Iran nuclear deal: Why the private sector will decide whether it survives
The twists and turns on the path to the final deal on Iran’s nuclear program might pale in comparison to those yet to come. Here’s a kicker: Delivering on one of the deal’s most important commitments will depend on a party that was never at the negotiating table.
The accord calls for removal of a portion of the sanctions levied against Iran. That would be a largely pro forma exercise at the United Nations and in countries’ respective legal systems. But Tehran does not care about sanctions relief per se. What it wants — and expects — is a commensurate economic benefit that lasts.
That will require trade and investment decisions made by companies around the globe to fall in its favor.
For the private sector, though, this is no ordinary cost-benefit calculus.
Behind closed doors, firms mulling major engagements in Iran have repeatedly stressed one thing: They need to see greater clarity in the international regulatory environment toward Tehran. Years of security tensions and multiple waves of sanctions — not to mention billions of dollars in related industry fines and settlement agreements — have made Iran a toxic place to do business. Many firms have cut back relevant business relationships beyond what the letter of the law mandates.
The envisioned sanctions relief alone is unlikely to reverse this trend of private- sector disengagement. Companies still fear that political events down the road could again change the rules of engagement with Iran — exposing them to economic, legal and even reputational damage.
They also must continue to respect the sanctions that remain, some of which include complex, multijurisdictional, due-diligence requirements. Financial services companies are particularly concerned.
The basic dynamic at work here is obviously not lost on government officials. Their thinking was perhaps best summed up by Treasury Secretary Jack Lew:
“The mere possibility or anticipation of sanctions has real economic consequences as investors take notice and businesses are disrupted. And when we act, governments, businesses, banks and financial institutions around the world often comply even when they may not be legally obligated to.”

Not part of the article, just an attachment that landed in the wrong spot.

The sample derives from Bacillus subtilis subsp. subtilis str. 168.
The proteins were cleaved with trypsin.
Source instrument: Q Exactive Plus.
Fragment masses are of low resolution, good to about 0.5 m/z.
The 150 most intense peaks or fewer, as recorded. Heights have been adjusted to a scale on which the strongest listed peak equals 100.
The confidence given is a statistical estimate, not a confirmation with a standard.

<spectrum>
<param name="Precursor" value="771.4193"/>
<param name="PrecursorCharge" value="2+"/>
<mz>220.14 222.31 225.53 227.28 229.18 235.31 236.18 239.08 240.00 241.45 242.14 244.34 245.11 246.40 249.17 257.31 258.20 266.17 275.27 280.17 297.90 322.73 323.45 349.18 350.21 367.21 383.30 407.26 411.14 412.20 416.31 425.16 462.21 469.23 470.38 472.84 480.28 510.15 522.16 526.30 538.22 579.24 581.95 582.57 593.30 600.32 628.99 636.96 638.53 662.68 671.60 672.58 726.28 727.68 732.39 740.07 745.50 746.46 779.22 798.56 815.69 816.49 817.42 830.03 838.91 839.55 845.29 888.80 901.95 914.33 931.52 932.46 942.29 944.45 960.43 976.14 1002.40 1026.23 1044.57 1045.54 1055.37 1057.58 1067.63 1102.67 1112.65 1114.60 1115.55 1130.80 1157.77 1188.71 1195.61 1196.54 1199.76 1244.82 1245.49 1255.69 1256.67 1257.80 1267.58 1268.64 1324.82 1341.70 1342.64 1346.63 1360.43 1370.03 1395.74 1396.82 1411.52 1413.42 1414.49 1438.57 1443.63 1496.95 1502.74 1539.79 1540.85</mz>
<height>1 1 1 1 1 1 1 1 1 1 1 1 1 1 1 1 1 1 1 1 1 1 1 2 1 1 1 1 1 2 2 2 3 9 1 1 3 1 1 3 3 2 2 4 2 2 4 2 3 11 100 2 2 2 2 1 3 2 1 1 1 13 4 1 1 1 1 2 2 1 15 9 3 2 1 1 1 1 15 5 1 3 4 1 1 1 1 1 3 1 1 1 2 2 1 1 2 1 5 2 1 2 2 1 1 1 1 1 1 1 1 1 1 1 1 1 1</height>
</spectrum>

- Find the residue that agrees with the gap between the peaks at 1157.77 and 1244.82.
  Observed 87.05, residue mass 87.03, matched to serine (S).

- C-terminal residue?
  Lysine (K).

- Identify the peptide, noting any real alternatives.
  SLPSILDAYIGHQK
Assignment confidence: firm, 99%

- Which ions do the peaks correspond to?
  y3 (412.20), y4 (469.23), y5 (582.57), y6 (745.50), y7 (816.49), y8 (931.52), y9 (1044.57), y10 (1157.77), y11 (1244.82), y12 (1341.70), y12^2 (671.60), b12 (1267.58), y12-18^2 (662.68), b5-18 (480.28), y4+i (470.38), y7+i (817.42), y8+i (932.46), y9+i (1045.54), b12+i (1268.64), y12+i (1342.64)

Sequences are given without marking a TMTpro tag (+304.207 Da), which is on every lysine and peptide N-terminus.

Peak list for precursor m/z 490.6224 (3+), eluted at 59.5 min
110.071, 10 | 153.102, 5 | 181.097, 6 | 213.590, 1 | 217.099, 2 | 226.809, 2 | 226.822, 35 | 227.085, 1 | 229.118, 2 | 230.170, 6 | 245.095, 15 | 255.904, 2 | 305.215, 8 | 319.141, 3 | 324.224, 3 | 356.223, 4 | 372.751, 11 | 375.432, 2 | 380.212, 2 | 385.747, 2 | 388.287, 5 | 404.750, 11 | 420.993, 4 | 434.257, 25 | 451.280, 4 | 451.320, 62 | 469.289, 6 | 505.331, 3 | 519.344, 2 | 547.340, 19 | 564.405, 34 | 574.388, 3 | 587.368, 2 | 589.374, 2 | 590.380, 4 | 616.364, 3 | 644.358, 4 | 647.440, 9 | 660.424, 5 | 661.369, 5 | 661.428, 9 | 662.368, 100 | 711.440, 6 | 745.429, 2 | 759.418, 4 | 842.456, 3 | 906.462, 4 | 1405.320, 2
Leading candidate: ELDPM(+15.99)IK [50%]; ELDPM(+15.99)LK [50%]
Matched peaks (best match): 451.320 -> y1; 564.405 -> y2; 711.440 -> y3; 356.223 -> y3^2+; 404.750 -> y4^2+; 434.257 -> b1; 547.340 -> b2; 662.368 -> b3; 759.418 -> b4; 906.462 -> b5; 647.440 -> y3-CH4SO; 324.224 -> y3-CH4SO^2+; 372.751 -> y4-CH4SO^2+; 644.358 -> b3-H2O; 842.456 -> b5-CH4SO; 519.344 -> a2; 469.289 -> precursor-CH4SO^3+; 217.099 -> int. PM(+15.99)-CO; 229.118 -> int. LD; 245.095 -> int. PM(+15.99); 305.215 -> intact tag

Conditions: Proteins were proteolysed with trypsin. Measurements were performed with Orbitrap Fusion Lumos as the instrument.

What a difference a bit of context can make.
It is no coincidence that Lew delivered his remarks in June last year, well before a long-term nuclear deal with Iran was at hand. In that context, he was able to stop at explaining — cogently — how sanctions helped officials meet their original objectives, at least temporarily. In fact, industry disengagement was a sign of just how effective sanctions could be.
More than a year later, as the focus shifts to implementation of the freshly concluded deal, it is apparent that Lew did not capture the full consequences. The fallout could be more far-reaching and endanger even the core security objectives of the United States, Britain, France, Russia, China and Germany, the six world powers that negotiated the deal.
If industries are not confident that political and regulatory conditions will settle into relative stability, their disengagement could persist long after sanctions are removed. If, in turn, Iran judges that its economic dividend has not materialized, it might be tempted to scuttle the security dividend sought by the P5+1 — verifiable limitations on its nuclear activities.
The deal’s “snapback” provision to restore sanctions amplifies these tensions. It would fast-track the re-imposition of sanctions if Iran were to break its commitments. Far from bringing clarity to business expectations, it amounts to a political tripwire for yet another shock to the legal framework.
What steps can officials take in the near term to mitigate the risks that continued industry disengagement could pose for the long-term success of the deal?
For starters, they must improve coordination at the national and international levels — and they must bring the private sector into the process. Streamlined communication and enhanced industry feedback would better enable them to tackle related challenges, such as limiting legal entanglements that firms could face from new sanctions tactics and harmonizing regulatory and enforcement actions.
While priorities might change over time, this coordination would remain crucial. In all likelihood, its benefits would extend to how many other sanctions regimes function.
Ideally, one or more existing institutions could lead these efforts. One candidate would be the Financial Action Task Force, whose 36-member governments and regional organizations develop standards to combat money laundering and terrorist financing. To its credit, it recognizes industry disengagement as a serious concern, and addressed the issue again at its plenary in June.
But its private-sector outreach — essentially, occasional meetings with financial services firms — is not adequate. While finance companies are the key weapon of sanctions architects, the disengagement issue demands more regular consultation with a more diverse set of international commercial players.
In addition, the task force is not equipped to handle the broader set of problems against which sanctions are being deployed today. Not least the very deliberately named “nuclear-related sanctions” at issue in the Iran deal.
Other potentially helpful organizations, including the United Nations, have similar gaps. The lack of a robust role for nongovernmental stakeholders is the most common, and most severe.
But given the urgency to shore up this hard-won pact, searching for the perfect institutional formula is not an option. With the drama of reaching the nuclear deal soon to give way, officials should avail themselves of every opportunity to sit down at a different negotiating table — with industry leaders and independent experts — and set about this work together.